6. Wholesomeness: before “Censorship!” alarms start going off, a little clarity is in order! For the purposes of this list, what is wholesome is more easily determined via negativa (by seeing what it isn’t) than directly. The questions are pretty straightforward. Is anyone likely to be harmed by exploring this site? Is this site likely to foster states of mind in its viewers that could lead them to harm others? Could this site be viewed by children with approval from loving and thoughtful parents? As a matter of consensus, the editors of this site (a pretty broad-minded lot who cherish free speech) have chosen not to include pornographic websites, websites devoted to the lurid details of infamous crimes, or websites that might reasonably be considered “the dark side of the Net”. No sites that you view in this list should leave you feeling that you need to take a shower or see a psychiatrist after viewing them (except perhaps the news sites)! Is this a bias? Perhaps. Or perhaps it is sound judgment. We can agree to disagree here if needed (hopefully without being disagreeable), but the most important thing is that we disclose this precept to you. We think you’ll find that the list has not suffered for this modest exclusionary rule.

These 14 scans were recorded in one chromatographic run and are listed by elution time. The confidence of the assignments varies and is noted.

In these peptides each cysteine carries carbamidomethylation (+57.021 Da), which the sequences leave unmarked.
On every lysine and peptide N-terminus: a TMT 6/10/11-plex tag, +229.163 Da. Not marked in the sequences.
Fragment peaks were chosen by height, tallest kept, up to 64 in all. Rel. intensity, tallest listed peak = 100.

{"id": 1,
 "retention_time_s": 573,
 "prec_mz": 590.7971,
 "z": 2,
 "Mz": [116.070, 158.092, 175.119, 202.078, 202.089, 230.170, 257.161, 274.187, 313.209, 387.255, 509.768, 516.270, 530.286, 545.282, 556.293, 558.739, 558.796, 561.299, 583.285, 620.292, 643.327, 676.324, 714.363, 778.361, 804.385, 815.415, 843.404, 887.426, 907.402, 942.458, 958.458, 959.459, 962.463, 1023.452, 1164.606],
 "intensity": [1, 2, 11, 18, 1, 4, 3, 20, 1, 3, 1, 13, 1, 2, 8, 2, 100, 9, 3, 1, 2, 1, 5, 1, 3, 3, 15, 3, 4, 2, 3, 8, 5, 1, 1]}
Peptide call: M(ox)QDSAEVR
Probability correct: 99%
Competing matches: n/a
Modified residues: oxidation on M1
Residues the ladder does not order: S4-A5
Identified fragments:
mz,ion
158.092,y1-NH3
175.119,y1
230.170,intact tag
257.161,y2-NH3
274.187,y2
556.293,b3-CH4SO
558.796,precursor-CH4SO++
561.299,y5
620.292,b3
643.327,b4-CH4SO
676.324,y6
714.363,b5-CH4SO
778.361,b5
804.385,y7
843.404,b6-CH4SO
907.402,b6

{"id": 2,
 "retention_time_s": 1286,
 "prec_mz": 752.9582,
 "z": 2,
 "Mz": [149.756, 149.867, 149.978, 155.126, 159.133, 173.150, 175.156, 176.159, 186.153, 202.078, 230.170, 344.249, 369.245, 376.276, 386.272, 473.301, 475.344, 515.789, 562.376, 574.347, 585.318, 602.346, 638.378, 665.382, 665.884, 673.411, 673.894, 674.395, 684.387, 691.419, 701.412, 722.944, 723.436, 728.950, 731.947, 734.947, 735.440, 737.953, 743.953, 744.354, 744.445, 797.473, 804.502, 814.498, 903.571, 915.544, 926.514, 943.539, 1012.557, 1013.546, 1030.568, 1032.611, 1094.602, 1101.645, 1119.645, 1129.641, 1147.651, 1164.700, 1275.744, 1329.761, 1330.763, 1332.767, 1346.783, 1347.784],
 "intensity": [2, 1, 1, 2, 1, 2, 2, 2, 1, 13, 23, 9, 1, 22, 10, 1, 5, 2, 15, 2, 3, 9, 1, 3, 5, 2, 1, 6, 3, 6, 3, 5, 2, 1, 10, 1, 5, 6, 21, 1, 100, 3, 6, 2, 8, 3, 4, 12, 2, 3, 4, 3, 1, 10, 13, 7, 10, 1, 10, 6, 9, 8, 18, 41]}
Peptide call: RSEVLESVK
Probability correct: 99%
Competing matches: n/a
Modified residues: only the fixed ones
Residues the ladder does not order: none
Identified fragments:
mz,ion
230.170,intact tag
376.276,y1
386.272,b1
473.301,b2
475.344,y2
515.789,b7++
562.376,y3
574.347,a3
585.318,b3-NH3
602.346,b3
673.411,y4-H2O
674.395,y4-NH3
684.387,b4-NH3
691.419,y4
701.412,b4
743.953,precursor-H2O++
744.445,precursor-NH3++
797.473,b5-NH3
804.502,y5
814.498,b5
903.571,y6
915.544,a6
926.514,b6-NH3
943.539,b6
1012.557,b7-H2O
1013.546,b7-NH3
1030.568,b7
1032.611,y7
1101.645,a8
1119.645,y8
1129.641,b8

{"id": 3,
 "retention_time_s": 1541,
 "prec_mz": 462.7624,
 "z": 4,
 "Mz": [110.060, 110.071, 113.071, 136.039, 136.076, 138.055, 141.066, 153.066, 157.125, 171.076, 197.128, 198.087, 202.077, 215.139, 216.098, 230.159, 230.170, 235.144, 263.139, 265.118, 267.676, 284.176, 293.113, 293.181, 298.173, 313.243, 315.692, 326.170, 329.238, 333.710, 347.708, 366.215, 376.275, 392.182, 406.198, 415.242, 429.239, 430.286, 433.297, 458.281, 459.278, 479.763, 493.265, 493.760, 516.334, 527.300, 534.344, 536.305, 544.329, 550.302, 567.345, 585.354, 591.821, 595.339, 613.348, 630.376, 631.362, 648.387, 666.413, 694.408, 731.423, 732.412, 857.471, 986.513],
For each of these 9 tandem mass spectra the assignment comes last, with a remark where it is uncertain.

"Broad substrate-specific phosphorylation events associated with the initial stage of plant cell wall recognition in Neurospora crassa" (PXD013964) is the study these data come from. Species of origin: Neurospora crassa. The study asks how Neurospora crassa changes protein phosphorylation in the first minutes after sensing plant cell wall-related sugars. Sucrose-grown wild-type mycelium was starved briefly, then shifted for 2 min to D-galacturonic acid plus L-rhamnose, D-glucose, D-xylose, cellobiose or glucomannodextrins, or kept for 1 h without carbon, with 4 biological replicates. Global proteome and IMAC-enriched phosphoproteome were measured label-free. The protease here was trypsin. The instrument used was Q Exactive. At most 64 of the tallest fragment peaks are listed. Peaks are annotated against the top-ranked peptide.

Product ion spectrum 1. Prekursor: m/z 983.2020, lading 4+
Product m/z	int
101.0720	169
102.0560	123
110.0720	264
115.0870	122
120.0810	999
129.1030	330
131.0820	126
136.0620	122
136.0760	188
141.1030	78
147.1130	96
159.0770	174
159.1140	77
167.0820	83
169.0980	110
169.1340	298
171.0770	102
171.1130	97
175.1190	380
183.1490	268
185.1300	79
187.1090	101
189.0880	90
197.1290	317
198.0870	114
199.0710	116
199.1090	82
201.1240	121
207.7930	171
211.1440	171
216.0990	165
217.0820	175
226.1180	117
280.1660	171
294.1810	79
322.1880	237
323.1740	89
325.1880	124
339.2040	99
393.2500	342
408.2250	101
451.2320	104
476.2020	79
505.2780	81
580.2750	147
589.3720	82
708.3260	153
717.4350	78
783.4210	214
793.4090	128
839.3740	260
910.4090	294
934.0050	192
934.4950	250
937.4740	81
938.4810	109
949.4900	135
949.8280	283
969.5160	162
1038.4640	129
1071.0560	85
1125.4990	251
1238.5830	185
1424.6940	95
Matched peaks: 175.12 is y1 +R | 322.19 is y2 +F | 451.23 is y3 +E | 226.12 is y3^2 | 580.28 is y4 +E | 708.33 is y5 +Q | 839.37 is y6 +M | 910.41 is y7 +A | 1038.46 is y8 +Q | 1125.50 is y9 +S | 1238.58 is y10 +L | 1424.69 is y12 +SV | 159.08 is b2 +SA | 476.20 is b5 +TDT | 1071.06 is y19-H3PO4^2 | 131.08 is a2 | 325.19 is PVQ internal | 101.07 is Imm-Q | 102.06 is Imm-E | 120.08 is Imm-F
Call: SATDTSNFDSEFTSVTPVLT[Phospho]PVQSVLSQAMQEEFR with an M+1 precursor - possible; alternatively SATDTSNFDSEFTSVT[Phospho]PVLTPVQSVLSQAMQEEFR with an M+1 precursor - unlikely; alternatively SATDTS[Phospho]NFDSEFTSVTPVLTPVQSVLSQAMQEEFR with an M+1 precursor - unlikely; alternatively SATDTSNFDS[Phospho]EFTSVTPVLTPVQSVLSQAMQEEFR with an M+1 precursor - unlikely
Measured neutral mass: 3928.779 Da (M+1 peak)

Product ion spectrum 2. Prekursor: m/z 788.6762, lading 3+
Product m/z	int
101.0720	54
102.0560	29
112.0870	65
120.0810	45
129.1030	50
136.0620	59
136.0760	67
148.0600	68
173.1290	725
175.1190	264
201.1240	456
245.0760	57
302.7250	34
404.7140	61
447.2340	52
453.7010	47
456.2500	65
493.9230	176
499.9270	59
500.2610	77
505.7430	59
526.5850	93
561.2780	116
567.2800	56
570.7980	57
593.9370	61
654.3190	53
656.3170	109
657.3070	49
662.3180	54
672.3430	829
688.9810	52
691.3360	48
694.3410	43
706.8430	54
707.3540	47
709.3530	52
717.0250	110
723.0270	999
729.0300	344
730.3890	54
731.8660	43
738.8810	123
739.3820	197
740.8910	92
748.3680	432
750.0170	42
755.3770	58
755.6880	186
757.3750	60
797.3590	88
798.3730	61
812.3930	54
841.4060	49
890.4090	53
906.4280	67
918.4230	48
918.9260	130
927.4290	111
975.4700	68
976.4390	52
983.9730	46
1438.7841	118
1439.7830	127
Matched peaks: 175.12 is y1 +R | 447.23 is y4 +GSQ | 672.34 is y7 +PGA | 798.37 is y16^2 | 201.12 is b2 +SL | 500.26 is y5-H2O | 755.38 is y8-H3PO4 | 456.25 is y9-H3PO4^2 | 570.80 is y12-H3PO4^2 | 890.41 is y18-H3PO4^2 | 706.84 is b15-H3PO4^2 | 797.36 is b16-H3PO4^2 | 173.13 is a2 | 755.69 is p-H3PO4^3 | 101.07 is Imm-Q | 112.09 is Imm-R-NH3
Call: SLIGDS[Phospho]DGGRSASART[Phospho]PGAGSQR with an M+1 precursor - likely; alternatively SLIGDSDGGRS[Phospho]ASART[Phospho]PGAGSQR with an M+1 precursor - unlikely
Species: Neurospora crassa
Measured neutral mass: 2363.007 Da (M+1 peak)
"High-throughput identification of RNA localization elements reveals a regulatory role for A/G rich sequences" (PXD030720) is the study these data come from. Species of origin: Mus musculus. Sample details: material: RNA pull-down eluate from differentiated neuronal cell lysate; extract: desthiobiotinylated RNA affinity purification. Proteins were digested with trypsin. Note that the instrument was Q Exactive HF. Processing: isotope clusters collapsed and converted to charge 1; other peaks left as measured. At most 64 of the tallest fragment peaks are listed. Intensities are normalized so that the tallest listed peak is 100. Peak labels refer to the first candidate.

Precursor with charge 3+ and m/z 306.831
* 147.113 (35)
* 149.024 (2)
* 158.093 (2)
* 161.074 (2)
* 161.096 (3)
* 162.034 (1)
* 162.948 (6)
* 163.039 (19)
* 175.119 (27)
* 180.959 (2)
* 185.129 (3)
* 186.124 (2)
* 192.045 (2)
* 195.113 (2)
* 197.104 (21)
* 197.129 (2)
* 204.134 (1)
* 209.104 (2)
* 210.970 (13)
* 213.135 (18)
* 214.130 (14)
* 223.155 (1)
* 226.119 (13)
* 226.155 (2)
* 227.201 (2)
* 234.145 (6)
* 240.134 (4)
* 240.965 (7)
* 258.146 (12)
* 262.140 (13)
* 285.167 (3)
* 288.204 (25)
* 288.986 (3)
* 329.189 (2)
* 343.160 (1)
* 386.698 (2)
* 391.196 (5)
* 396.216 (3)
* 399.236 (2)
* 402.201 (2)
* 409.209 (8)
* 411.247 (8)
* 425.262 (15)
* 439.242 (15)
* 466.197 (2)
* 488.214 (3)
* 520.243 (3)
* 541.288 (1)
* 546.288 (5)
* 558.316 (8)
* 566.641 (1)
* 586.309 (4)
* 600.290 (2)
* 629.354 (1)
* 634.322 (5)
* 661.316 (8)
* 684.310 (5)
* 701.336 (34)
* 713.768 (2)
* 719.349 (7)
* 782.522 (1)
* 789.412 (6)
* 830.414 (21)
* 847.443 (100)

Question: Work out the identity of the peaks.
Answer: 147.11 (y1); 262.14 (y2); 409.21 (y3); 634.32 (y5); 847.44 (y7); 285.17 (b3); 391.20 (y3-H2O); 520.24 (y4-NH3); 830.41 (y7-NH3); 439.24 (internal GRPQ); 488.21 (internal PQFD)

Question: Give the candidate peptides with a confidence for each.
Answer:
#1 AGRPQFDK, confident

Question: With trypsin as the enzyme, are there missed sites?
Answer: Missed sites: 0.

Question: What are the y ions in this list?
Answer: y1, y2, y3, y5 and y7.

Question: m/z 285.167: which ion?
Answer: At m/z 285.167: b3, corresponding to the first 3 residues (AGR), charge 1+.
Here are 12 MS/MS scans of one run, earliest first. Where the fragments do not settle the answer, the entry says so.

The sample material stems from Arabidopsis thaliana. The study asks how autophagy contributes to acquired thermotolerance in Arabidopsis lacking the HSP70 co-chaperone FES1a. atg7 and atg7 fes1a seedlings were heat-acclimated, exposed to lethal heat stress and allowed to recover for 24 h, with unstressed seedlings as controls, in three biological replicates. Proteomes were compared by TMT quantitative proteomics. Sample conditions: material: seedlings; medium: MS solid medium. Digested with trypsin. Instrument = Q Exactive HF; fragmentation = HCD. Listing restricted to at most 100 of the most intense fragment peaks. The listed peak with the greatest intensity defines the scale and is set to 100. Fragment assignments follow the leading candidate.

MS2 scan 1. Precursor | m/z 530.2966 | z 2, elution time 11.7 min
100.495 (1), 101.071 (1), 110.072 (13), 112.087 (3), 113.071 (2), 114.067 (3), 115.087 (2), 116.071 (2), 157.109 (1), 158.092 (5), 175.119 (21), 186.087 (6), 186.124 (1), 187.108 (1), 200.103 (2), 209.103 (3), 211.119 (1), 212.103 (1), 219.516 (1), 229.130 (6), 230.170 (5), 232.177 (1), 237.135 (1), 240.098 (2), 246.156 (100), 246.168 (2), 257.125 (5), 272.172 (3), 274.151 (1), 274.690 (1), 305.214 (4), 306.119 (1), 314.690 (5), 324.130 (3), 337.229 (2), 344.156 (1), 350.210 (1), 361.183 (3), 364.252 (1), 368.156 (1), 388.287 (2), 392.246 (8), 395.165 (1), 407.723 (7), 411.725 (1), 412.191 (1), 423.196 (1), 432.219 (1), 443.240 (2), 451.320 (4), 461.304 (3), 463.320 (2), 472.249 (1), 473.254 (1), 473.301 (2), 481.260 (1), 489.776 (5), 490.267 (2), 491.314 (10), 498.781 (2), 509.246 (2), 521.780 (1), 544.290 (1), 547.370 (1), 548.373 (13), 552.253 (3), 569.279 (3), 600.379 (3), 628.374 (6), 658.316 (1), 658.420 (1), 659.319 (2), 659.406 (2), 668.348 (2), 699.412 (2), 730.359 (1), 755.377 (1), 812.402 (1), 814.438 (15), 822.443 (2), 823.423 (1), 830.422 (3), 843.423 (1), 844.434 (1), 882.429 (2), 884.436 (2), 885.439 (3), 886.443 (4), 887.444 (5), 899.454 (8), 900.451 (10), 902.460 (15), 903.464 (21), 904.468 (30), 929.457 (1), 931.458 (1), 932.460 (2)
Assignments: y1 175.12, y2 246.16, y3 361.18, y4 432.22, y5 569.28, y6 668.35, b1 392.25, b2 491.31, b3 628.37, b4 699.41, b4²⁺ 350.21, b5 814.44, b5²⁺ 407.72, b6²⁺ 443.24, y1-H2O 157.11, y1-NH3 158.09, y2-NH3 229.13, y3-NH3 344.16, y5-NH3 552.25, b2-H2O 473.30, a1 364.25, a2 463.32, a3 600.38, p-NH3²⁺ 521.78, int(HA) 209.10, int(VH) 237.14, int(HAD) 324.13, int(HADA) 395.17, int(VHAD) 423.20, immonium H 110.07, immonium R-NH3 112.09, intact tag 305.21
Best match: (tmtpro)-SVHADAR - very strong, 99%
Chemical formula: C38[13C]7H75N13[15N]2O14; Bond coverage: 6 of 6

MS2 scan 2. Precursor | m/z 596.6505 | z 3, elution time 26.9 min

7. Freshness: If applicable, is the site frequently updated? Obviously, this is more important in a news site or online magazine than a site devoted to the philosophy of 5th Century Athens. But even the site on philosophy would probably benefit from occasionally review.

8. Security: Is the free from signficant security risks to the user? If it is a commercial site, does it restrict transactions to a secure interface? If it is a site from which the user can download things, is care taken to ensure that these things are safe for the user's system?